Thesis structures

Theses can come in different forms; you may be writing a traditional thesis, thesis by compilation or an exegesis. Whichever type you are doing, they all have one common feature: your thesis needs to have a thesis, as in an argument (some disciplines use key message, narrative or exposition). The argument is your answer to your research question/s, and the structure of your thesis should support the argument. A thesis plan can help you to stay on track and can save you a lot of time writing. 

Key points:

  • a thesis needs to have a clear research question/s or aim/s
  • a thesis needs to have an argument that answers the research question/s
  • each part of the thesis should contribute to making your argument
  • the structure of the thesis should support your argument.

Having a structure planned out can be helpful for people in both the early and later stages of a research project. Even though in the early stages of your project you won't know exactly how it will turn out, it's still helpful to have a sense of where you are going and what you need to do. In the later stages of a project, you can revisit your outline to see whether the different parts of the project (including chapters and sections) still fit together logically.

Tools for outlining your thesis structure

Thesis map

There are different ways to produce an outline. One way is to write up a Table of Contents, listing each section and subsection that you propose to include. For each section and subsection, write a brief point-form description of the contents of that section. The entire outline might be two to five pages long.

Another way to produce an outline is to use the thesis or exegesis map to guide you. A thesis or exegesis map includes your research question/s, and gives an overview of your main answer to your research question/s. It also outlines how each main part of your thesis or exegesis helps to answer your research question/s. This can help you to determine whether the structure makes sense, and whether parts need to be moved around.

On this page there are links to thesis and exegesis map templates that you can use to help you organise your thesis or exegesis. On these templates, the following questions help you to consider whether your work's structure supports your key message.

  • What is the overall question or aim of your research?
  • What is your expected answer to the question, in other words your argument, narrative or key message?
  • What do you need to establish in the introduction to set up your research question and to outline your argument?
  • What is the purpose of each chapter and section? How do they help you to answer your overall research question/aim?
  • What is the argument within each chapter/section?
  • In each section, what evidence do you need to support your argument?
  • Where will you consider the other sides of the argument, or the counterarguments?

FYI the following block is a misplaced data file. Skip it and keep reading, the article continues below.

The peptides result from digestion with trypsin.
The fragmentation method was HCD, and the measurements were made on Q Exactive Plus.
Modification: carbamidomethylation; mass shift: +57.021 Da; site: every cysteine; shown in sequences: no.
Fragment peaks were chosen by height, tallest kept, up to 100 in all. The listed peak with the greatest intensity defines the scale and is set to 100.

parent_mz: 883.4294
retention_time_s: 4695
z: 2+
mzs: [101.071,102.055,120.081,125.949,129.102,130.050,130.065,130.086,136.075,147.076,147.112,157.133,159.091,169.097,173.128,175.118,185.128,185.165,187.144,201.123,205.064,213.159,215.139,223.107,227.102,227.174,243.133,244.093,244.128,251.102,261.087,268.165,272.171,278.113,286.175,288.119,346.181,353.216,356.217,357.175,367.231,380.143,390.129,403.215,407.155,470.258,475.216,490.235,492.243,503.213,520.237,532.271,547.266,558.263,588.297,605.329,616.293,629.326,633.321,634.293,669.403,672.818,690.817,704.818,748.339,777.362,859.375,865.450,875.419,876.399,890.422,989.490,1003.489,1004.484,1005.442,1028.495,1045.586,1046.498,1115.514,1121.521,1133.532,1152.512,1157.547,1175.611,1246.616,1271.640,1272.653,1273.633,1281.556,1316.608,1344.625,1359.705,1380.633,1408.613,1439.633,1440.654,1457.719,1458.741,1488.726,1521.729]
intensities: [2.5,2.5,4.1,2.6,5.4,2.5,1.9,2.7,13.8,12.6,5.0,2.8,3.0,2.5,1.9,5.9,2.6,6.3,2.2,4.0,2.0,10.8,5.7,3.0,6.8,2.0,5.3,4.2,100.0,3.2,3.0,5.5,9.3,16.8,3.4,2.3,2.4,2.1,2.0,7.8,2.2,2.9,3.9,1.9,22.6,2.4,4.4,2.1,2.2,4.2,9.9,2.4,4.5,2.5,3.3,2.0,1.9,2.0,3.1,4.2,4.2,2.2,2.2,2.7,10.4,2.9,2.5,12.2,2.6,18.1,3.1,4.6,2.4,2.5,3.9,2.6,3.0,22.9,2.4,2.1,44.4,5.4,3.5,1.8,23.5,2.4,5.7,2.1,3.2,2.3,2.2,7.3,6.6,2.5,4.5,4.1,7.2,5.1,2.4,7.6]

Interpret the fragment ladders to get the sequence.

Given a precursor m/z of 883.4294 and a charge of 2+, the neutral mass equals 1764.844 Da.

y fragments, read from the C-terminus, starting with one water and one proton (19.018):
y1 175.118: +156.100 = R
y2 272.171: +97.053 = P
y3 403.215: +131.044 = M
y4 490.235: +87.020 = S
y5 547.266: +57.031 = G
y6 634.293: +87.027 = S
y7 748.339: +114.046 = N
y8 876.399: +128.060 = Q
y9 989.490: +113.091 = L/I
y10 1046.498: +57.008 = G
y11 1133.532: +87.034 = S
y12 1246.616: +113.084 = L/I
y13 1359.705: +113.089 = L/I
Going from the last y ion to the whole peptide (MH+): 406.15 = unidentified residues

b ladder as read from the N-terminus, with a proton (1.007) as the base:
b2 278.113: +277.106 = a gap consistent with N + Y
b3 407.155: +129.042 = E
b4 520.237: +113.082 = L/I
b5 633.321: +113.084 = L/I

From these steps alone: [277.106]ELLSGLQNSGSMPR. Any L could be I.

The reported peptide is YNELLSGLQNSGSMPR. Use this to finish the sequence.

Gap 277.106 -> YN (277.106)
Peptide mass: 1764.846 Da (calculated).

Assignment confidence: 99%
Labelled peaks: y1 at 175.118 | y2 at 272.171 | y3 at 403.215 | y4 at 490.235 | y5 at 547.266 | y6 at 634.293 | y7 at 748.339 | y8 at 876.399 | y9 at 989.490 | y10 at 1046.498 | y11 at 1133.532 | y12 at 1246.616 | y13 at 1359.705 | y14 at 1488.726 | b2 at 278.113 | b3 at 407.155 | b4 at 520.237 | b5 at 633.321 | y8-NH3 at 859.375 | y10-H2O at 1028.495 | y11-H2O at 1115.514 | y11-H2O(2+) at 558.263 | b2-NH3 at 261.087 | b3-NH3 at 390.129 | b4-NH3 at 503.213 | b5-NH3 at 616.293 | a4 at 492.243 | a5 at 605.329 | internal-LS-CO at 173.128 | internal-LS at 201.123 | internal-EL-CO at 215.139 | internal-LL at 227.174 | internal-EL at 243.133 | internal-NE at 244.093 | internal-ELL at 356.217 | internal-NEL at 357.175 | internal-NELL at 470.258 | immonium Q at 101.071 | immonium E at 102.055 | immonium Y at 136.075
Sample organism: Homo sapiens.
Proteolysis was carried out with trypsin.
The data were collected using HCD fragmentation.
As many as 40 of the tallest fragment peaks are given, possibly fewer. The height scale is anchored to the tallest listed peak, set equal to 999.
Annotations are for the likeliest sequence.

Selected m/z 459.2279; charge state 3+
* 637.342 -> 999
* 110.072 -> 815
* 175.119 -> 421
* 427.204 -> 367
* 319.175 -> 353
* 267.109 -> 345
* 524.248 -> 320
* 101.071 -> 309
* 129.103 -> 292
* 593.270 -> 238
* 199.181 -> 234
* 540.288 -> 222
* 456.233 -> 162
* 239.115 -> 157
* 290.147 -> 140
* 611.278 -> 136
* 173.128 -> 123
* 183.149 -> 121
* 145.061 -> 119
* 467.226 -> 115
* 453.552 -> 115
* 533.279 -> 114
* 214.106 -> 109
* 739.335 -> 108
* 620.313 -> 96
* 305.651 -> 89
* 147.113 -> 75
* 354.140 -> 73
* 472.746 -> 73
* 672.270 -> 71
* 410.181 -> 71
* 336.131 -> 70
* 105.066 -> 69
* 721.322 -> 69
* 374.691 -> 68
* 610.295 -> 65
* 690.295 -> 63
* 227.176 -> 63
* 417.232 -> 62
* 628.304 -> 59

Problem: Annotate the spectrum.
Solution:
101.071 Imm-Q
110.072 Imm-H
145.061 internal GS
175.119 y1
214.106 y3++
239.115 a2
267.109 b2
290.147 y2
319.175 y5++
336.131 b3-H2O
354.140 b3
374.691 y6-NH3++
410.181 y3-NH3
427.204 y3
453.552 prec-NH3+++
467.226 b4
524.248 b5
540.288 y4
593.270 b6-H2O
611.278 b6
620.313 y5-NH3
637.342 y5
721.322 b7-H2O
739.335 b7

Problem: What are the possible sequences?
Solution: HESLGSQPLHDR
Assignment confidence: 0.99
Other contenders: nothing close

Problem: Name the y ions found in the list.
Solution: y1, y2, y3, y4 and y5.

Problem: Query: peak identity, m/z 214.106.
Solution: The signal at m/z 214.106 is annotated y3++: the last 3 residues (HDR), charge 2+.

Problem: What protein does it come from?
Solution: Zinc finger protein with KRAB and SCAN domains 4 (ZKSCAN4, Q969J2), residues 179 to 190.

• Have you given yourself enough space to suitably address the counterarguments and potentially rebut them with your arguments?

When you have a draft outline, carefully review it with your supervisor: is there unnecessary material (i.e. not directly related to the research question/aim)? If so, remove or rework it. Is there missing material? Then add it. Whenever you want to make a major change to your work, outlining it first can help you to consider new, more persuasive possibilities for structure.

Another way to test whether your thesis structure is persuasive and logical is to talk about it with someone who knows very little about your topic. You could try explaining it to a friend, to see whether they need to know the information in a certain sequence, and to see whether there are ideas you need to spend more/less time on explaining. You can also make an appointment at ASLC to discuss your thesis outline.

Principles of structure

The main principle of writing an outline is to work out a structure that best supports your argument. To do this, first consider your research question, and how you would persuade someone that your response is defensible. For example, if you have a question that asks for a comparison of two or more case studies, your structure needs to enable you to make that comparison effectively. You might have a chapter or section that provides a brief overview of each case study. Then, you could have a chapter that compares the case studies in relation to one variable or theme. You could then follow with a chapter that compares the case studies in relation to another variable or theme, and so on. In this way, you would have a structure that enables comparison.

If a part of your thesis does not seem to fit in, ask yourself how it helps you to answer the question. This can help you to identify where it would fit better. Otherwise, you might need to cut the section out of your thesis - you could consider whether it would work well in a separate publication instead.

To decide which structure is best for you, it's useful to have a look at other examples in your area. You can access past ANU theses on the digital thesis collection, you can ask your supervisor, and/or you can ask your College administrators to show you some past samples. When you look at them, consider:

  • is it clear how each section of the thesis answers the research question?
  • does the structure logically support the argument?
  • is there a lot of background information that could be condensed?
  • if the thesis is making comparisons, does the structure help you to understand the comparisons?